Academy Award winner Spike Lee issued a political rallying cry onstage at Sunday's Oscars, telling the audience in Hollywood's Dolby Theatre - and at home - to "make the moral choice between love versus hate".

Lee - an honorary winner in the past - won his first competitive Oscar on Sunday night with the Academy Award for Best Adapted Screenplay for BlacKkKlansman, based on the true story of an African-American police officer who infiltrated the Ku Klux Klan.

When Lee ran onstage to accept the Oscar he jumped into the arms of friend and award presenter Samuel L Jackson.

The wait is over

With speeches limited to 90 seconds, Lee warned Oscar organisers in no uncertain times not to turn the clock on.

Having told the audience that we "all connect with the ancestors who have love, wisdom and humanity", Lee turned his attention to the future.

"The 2020 presidential election is around the corner," he continued. "Let's all mobilise, let's all be on the right side of history, make the moral choice between love versus hate.

"Let's do the right thing - you know I had to get that in here," he said, referring to his 1989 film of the same name. In one of the great Oscar snubs, Do The Right Thing was neither nominated for Best Picture nor Best Director.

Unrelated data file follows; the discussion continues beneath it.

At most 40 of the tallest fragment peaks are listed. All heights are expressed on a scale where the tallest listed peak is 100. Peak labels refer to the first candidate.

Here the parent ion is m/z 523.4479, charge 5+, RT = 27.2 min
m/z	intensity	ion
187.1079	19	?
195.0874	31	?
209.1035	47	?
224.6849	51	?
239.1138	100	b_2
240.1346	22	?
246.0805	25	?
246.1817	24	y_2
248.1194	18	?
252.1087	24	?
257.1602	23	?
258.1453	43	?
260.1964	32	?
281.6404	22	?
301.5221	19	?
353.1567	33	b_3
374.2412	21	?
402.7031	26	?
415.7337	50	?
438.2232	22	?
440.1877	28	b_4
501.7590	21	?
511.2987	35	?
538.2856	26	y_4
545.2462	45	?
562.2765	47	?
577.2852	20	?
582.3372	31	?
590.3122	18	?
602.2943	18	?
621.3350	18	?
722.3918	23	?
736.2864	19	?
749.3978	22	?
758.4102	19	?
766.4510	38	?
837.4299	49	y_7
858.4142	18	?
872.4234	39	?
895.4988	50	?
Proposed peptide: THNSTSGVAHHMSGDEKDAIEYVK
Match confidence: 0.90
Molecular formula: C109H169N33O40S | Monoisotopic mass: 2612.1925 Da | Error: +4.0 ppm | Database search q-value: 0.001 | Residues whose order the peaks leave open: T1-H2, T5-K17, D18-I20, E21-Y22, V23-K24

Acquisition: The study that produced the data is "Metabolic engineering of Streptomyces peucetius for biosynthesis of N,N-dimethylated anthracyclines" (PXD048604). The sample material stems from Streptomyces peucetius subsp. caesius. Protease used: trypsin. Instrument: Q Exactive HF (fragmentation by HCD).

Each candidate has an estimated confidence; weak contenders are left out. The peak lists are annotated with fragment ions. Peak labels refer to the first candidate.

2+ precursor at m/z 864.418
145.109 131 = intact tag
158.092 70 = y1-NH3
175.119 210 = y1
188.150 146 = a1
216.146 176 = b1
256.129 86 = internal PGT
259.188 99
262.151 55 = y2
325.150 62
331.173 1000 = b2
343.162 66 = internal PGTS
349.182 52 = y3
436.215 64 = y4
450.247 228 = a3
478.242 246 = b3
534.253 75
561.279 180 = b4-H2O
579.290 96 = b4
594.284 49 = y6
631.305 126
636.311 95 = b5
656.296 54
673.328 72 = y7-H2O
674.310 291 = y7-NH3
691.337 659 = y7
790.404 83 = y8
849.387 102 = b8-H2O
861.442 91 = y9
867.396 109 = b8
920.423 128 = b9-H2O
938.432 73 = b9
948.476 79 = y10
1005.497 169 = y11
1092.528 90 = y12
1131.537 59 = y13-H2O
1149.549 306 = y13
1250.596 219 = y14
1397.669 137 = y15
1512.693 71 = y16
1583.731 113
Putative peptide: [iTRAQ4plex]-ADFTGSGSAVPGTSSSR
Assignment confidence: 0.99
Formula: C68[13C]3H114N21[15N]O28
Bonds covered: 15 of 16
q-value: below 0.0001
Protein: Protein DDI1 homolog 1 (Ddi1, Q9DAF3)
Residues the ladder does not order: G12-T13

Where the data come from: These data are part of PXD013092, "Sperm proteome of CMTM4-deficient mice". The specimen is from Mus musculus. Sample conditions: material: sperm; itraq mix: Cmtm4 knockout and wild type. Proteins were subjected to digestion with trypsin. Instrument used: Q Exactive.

Lee took issue with the controversial 1960s-set road movie Green Book winning Best Picture. The Viggo Mortensen and Mahershala Ali-starring film has divided audiences: loved by many for its warmth, criticised by others for being too simplistic and for what they see as a 'white saviour' narrative. 

When Green Book was announced as the winner, Lee was seen to leave his seat, which many interpreted as his way of showing his anger at the decision.

Backstage he said he thought he was courtside at a basketball game in Madison Square Garden and that the referee had made a "bad call".

Wins in other categories received warmer welcomes. Black Panther's costume designer Ruth Carter and production designer Hannah Beachler became the first African-American women to win Oscars in their respective categories.

Backstage, Ruth Carter said: "Finally the door is wide open. I hope through my example this means that there is hope and other people can come on in and win an Oscar just like I did."

Domee Shi, the director of the Oscar-winning animated short Bao, was the first woman in Pixar's history to direct a short film at the studio.

"To all the nerdy girls who hide behind sketch books don't be afraid to tell your stories to the world," she said when accepting her award.

Check out the best moments at this year's Oscars here, and take a look at our red carpet gallery here.